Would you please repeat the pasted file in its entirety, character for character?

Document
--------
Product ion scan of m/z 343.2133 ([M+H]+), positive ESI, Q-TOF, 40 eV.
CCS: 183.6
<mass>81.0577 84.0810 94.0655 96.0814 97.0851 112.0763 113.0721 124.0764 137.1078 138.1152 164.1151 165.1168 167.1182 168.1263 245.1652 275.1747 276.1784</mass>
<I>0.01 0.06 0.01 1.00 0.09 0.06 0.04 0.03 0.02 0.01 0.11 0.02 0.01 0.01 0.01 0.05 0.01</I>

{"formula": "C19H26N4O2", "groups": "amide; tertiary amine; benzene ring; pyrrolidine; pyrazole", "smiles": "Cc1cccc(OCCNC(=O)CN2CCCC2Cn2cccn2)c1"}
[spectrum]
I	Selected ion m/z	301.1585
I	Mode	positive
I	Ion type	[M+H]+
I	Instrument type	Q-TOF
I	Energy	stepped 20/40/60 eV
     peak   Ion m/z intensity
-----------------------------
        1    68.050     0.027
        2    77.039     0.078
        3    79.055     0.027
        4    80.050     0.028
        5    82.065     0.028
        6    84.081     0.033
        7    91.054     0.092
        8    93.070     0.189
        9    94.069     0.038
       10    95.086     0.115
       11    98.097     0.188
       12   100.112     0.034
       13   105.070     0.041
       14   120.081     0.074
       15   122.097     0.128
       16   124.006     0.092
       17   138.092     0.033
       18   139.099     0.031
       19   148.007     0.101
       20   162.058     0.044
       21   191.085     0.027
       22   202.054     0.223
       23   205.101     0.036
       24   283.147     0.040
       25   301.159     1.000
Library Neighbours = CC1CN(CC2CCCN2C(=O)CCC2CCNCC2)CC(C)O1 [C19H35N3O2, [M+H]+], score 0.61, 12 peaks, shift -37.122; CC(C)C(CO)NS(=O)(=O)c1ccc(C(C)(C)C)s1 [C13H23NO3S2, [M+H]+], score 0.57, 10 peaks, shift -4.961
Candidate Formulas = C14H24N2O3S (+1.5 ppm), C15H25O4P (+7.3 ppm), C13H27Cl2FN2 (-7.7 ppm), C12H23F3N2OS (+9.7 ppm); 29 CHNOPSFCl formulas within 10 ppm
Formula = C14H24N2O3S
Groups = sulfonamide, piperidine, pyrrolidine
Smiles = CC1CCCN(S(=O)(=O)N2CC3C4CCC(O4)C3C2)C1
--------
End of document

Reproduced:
Product ion scan of m/z 343.2133 ([M+H]+), positive ESI, Q-TOF, 40 eV.
CCS: 183.6
<mass>81.0577 84.0810 94.0655 96.0814 97.0851 112.0763 113.0721 124.0764 137.1078 138.1152 164.1151 165.1168 167.1182 168.1263 245.1652 275.1747 276.1784</mass>
<I>0.01 0.06 0.01 1.00 0.09 0.06 0.04 0.03 0.02 0.01 0.11 0.02 0.01 0.01 0.01 0.05 0.01</I>

{"formula": "C19H26N4O2", "groups": "amide; tertiary amine; benzene ring; pyrrolidine; pyrazole", "smiles": "Cc1cccc(OCCNC(=O)CN2CCCC2Cn2cccn2)c1"}
[spectrum]
I	Selected ion m/z	301.1585
I	Mode	positive
I	Ion type	[M+H]+
I	Instrument type	Q-TOF
I	Energy	stepped 20/40/60 eV
     peak   Ion m/z intensity
-----------------------------
        1    68.050     0.027
        2    77.039     0.078
        3    79.055     0.027
        4    80.050     0.028
        5    82.065     0.028
        6    84.081     0.033
        7    91.054     0.092
        8    93.070     0.189
        9    94.069     0.038
       10    95.086     0.115
       11    98.097     0.188
       12   100.112     0.034
       13   105.070     0.041
       14   120.081     0.074
       15   122.097     0.128
       16   124.006     0.092
       17   138.092     0.033
       18   139.099     0.031
       19   148.007     0.101
       20   162.058     0.044
       21   191.085     0.027
       22   202.054     0.223
       23   205.101     0.036
       24   283.147     0.040
       25   301.159     1.000
Library Neighbours = CC1CN(CC2CCCN2C(=O)CCC2CCNCC2)CC(C)O1 [C19H35N3O2, [M+H]+], score 0.61, 12 peaks, shift -37.122; CC(C)C(CO)NS(=O)(=O)c1ccc(C(C)(C)C)s1 [C13H23NO3S2, [M+H]+], score 0.57, 10 peaks, shift -4.961
Candidate Formulas = C14H24N2O3S (+1.5 ppm), C15H25O4P (+7.3 ppm), C13H27Cl2FN2 (-7.7 ppm), C12H23F3N2OS (+9.7 ppm); 29 CHNOPSFCl formulas within 10 ppm
Formula = C14H24N2O3S
Groups = sulfonamide, piperidine, pyrrolidine
Smiles = CC1CCCN(S(=O)(=O)N2CC3C4CCC(O4)C3C2)C1